1/18/2013

c.1890 German-made Johann Schonfelder 4/4 Violin


This violin bears the label: "Johann Adam Schonfelder" with the date of 1743 and maker's town listed. Though the Schonfelder family was pretty famous, I doubt very much that this was made by them and certainly not in 1743. This appears to be more of a late-1800s Stradivarius-style violin. It's very peculiar, though, in that it's finely built but not from the fanciest materials or with clean appointments: the top is well-graduated and the scroll is nicely done but the back and sides are relatively plain maple and the top purfling is actually penned on. A curious piece!


The work I did on this violin included some seam repairs, a new chin rest and tailpiece, new pegs, new bridge, fine tuner, endpin, cleaning, and setup. I've got it strung with a set of John Pearse perlon-core strings which are very similar to Thomastik Dominants in character. This instrument definitely doesn't want to use steel strings: it's built for the (period) tension of gut or nylon-core strings.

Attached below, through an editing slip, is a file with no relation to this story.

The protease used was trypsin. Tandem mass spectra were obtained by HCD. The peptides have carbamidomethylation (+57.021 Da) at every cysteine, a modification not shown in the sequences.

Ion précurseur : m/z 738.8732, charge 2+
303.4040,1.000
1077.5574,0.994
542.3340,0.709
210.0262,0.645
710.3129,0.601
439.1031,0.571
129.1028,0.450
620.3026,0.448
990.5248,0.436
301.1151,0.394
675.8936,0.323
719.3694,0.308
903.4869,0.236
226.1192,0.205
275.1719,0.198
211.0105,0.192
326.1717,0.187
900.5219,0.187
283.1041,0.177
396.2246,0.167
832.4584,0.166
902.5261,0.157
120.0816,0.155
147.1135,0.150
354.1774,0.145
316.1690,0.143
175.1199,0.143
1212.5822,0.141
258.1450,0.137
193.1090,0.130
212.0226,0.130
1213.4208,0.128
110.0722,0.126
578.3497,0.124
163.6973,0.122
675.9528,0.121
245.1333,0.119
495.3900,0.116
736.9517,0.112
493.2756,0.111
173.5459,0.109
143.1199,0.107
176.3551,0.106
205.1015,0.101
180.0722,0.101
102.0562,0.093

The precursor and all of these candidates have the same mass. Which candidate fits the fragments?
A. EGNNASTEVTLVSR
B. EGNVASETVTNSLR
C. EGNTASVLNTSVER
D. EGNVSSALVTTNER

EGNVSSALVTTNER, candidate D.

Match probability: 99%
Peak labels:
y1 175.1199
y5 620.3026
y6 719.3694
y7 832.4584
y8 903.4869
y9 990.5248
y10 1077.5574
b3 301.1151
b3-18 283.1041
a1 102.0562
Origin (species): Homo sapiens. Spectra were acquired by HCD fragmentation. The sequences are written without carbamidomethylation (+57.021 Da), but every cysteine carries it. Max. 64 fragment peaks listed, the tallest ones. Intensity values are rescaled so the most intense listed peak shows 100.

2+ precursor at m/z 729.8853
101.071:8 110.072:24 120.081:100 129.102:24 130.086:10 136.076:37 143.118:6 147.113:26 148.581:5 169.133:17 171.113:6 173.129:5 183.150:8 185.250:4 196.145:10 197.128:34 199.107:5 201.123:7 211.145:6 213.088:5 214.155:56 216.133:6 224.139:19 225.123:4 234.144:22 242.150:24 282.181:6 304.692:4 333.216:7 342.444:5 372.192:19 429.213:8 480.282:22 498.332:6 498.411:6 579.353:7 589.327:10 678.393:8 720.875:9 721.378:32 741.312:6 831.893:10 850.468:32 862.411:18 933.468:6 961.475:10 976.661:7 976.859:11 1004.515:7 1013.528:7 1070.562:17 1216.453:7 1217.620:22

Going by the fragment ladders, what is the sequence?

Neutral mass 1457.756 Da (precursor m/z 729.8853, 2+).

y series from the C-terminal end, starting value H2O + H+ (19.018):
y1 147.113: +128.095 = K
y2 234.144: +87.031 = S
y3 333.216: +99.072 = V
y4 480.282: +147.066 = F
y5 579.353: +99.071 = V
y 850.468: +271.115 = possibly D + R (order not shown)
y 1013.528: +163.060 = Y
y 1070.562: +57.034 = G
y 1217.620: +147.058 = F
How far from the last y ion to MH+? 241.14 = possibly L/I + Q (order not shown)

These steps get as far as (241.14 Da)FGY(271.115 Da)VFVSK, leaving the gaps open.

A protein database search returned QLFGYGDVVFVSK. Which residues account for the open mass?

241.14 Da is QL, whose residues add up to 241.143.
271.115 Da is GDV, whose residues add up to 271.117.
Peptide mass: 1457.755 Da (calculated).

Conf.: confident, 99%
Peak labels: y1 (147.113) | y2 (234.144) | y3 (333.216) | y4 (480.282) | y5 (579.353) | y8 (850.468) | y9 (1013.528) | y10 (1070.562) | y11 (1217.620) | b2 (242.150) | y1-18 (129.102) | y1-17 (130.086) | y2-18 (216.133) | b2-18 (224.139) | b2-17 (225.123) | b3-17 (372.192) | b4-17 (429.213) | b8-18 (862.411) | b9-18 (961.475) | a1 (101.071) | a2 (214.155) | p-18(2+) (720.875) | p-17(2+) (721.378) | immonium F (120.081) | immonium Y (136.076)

It has a nice, fundamental voice with good volume and clarity.


Nice scroll. Because the peghead had a crack on the A-string shaft holes I decided to fit this with banjo-style friction pegs. I can tighten these up to the sidewalls of the headstock and it makes for a very stable mount, easy use, and less of a chance of opening up that crack due to ratcheting an A-string peg in there. These also hold better than regular wood pegs.



The nice true ebony fingerboard is polished-up nicely, was obviously hand-planed and sanded, and has an arc/scoop to it that's very "classical" in feel and setup. It has more relief than I'm used to with my straight-cut board and fiddling, but it's very useful for vibrato effects as you have more under-string room to play with.


The new bridge I added was simply hanging out in my parts bin. A little bit of fitting and voila, ready to go.


New ebony tailpiece, older over-the-tailpiece chin rest. I like these better as I feel I have a bit more control over the instrument vs. the small chinrests.



Fairly plain flame on the side maple.




This has a one-piece, medium-flamed back.





This instrument's finish is original, and while there are hairline cracks on the top and rosin deposits under the strings, it still looks very warm and welcoming. Unassuming.




The hairline racks seen in these last 3 photos were repaired long before me.

Update May 2013: ...and have remained stable in service! I've been using this as a "2nd" fiddle since setup in January.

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